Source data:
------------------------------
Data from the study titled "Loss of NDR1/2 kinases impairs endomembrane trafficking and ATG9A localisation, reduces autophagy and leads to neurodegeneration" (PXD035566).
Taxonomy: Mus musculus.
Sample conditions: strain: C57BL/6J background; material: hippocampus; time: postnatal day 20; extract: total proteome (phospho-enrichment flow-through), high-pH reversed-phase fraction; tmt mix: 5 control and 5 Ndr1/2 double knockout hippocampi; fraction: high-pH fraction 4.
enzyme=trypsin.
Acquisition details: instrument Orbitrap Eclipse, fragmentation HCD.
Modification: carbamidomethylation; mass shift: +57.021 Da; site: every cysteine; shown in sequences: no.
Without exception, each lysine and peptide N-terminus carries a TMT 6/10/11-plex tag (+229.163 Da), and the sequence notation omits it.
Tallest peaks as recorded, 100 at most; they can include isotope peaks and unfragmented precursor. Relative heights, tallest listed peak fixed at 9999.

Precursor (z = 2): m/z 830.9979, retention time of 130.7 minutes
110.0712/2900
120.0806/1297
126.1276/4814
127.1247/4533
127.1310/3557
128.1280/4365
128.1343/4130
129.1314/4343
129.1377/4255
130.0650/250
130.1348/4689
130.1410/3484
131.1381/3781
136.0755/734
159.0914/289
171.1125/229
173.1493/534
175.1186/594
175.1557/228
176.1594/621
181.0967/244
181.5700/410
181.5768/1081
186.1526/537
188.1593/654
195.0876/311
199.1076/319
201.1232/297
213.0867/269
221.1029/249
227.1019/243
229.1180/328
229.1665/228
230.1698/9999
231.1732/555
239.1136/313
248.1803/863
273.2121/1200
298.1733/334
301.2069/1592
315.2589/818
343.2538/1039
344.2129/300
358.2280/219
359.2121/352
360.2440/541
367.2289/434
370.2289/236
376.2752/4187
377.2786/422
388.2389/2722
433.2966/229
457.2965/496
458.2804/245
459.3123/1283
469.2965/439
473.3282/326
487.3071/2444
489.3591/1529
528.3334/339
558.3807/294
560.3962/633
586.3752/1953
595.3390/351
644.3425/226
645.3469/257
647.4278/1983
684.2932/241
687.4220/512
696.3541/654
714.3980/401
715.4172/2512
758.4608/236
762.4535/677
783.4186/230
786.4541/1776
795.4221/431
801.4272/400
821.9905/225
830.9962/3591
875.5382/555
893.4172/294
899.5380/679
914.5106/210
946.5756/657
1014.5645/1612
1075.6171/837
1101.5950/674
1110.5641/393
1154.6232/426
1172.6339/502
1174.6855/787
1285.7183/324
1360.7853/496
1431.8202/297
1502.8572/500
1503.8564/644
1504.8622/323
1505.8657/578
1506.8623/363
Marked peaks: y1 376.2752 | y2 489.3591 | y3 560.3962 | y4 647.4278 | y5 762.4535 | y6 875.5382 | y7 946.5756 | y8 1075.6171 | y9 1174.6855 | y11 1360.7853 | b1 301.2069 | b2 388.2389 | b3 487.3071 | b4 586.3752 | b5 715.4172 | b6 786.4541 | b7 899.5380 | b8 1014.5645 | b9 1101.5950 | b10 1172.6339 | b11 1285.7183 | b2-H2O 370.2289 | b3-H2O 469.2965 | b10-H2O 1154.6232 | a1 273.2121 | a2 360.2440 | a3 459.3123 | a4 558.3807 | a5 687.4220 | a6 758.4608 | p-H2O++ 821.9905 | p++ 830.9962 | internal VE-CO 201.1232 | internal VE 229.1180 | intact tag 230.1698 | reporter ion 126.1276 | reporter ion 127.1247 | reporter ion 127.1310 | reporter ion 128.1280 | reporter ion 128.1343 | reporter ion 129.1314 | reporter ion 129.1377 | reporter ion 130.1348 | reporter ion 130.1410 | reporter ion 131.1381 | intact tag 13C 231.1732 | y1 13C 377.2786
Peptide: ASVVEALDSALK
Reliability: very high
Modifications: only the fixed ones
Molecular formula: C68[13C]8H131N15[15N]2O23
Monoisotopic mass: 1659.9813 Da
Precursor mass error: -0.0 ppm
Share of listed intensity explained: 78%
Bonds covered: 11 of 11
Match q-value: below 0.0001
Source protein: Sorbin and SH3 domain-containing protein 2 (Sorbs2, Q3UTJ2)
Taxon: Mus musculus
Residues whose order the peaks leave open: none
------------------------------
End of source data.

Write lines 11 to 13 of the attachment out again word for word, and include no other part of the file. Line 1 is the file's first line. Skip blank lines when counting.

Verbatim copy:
120.0806/1297
126.1276/4814
127.1247/4533